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Cromulent

[.net] Removing connection strings from my projects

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As I was working on project to get the hang of ASP.NET and so on I just added all the connection strings (passwords and all) but now I am migrating over to a class library for my data access layer and I need to make sure I haven't left any sensitive data lying around. I've deleted all the info in the web.config and app.config files as well as the setting.setting file project properties folder but does Visual Studio 2008 dump connection string data anywhere else I may have missed?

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You can do a "find in files" to search for the connection strings in all files of your workspace.

That said, the default ASP.net providers usually only consider connection strings specified in web.config (as well as those inherited from machine.config). The .setting file is for your own stuff so you need to be aware what you put in there.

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Quote:
Original post by Nik02
You can do a "find in files" to search for the connection strings in all files of your workspace.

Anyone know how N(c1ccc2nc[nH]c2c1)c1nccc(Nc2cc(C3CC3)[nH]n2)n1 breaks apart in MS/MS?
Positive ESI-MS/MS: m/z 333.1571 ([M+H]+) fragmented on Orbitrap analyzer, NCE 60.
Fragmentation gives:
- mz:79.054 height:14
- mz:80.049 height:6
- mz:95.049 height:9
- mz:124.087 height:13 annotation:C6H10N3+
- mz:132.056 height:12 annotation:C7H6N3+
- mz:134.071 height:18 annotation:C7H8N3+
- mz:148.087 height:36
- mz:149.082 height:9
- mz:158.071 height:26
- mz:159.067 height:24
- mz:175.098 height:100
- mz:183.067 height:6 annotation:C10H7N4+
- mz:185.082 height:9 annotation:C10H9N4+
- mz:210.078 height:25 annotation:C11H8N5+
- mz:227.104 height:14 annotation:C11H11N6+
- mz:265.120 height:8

That said, the default ASP.net providers usually only consider connection strings specified in web.config (as well as those inherited from machine.config). The .setting file is for your own stuff so you need to be aware what you put in there.


Ah I see. Thanks for the info.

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A small tip: If you are using SQL Server, it is a good practice to use Windows authentication (instead of SQL Server authentication) so you don't even accidentally specify user credentials in the config files. Server name, by itself, is usually useless to a hacker.

By default, both ASP.net and SQL Server have their own Windows accounts that you can tweak to grant or deny access to various things.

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Quote:
Original post by Nik02
A small tip: If you are using SQL Server, it is a good practice to use Windows authentication (instead of SQL Server authentication) so you don't even accidentally specify user credentials in the config files. Server name, by itself, is usually useless to a hacker.

By default, both ASP.net and SQL Server have their own Windows accounts that you can tweak to grant or deny access to various things.


Hmm, I always assumed that would add a lot of complexity to the system. If you end up with multiple servers in your configuration wouldn't that necessitate the use of Active Directory?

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AD is recommended anyway if your infrastructure is big enough to warrant multiple servers. It isn't very difficult to setup if you are careful (thus actually read and understand the docs before setting up your domain controller).

That said, neither SQL Server Windows authentication nor ASP.net require AD by themselves, unless you're running on a clustered farm. The credentials and rights are merely easier to administrate centrally instead of per-machine.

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